One in six students at Eastern Kentucky University experience food insecurity during their first semester and 21 percent of students may need food assistance during their college career, according to statistics on the EKU Colonel Cupboard’s website.
Food insecurity is a common issue among college students and Eastern Kentucky University is no exception. Erica Kessinger, the day-to-day operator of Colonel’s Cupboard, said they see around 8 to 10 students every day.
“Since last year our numbers have significantly increased,” Kessinger said.
She said that this increase can be seen as both a positive and a negative as it means that more students are struggling, but also means that more students are learning about the resources that are available to them. Kessinger said that the causes of more students experiencing food insecurity could be due to changes in meal plans and university policies or personal life problems.
The Colonel’s Cupboard, located in Commonwealth Hall, provides students with the basic food, clothing and toiletry items they might need to make it through the week. Kessinger said that cereal, Pop-Tarts, peanut butter, rice and other quick dorm foods are the most popular.
Hannah Wiggins, an American Sign Language major, said that adding a refrigerated section might be nice but thought that the cost may be too much for the Cupboard.
Another issue around food insecurity is the lack of awareness of it. Sarah Hill, an animal studies major at EKU, said that she thought food insecurity meant being more aware of where your food comes from. Kessinger said that a big contributor to this misconception is that people tend to think more about families than college students when they think about food insecurity and poverty. The U.S. Department of Agriculture defines food insecurity as being a lack of consistent access to food for an active, healthy life, regardless of age.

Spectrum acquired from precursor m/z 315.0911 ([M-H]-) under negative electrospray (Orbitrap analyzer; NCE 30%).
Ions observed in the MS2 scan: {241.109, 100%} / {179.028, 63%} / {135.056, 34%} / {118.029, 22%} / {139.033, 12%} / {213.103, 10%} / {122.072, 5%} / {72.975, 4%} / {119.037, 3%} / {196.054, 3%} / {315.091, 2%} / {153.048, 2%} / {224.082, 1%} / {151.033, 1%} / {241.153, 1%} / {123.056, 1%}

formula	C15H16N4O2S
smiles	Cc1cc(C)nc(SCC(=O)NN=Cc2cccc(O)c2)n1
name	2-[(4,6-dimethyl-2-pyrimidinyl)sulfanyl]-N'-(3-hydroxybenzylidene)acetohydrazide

Although food insecurity is fairly common on college campuses, part of the lack of understanding of the topic may come from the stigma that surrounds it. Wiggins said that she believed that there is a stigma and felt that one possible way of changing how people think about food insecurity would be to educate people more about the problem and to let people know that it is okay to ask for help. She saw this as a particular issue for freshmen who are new to campus and may not know as much about their resources here.
Wiggins said that food insecurity is not just a problem at school. She said that, growing up, she and her family visited “food banks like doctors’ appointments.” Wiggins said that despite the negativity surrounding food insecurity, her experiences with it have made her become resourceful, which she believes is a positive attribute.
College students, in particular, may be more susceptible to suffering from food insecurity because they must also grapple with the high costs of pursuing their education. Kessinger said that other factors of becoming food insecure include the cycle of poverty, which can be difficult to break. Kessinger and Wiggins both agree that more should be done by the Cupboard to increase awareness on campus so that individuals that may be struggling can find the help they need.
Part of educating more students about food insecurity and the resources available to assist with it is to also let them know how it works. The Cupboard has undergone recent changes. For example, Wiggins said that when she first began using the Cupboard a few years ago she would be given “money” to “purchase” what she needed. Now students can drop in during the cupboard’s business hours and pick up what they need. Kessinger said they only ask that students be courteous of others in regard to how much they take.
The Colonel’s Cupboard is located in room 212 in Commonwealth Hall. Kessinger can be contacted at firstname.lastname@example.org for more information. They accept walk-ins from 1 to 4:30 p.m. on Monday, Wednesday and Thursday. Alternatively, walk-ins are welcome on Tuesday 8 to 11 a.m. or on Friday 1 to 4 p.m.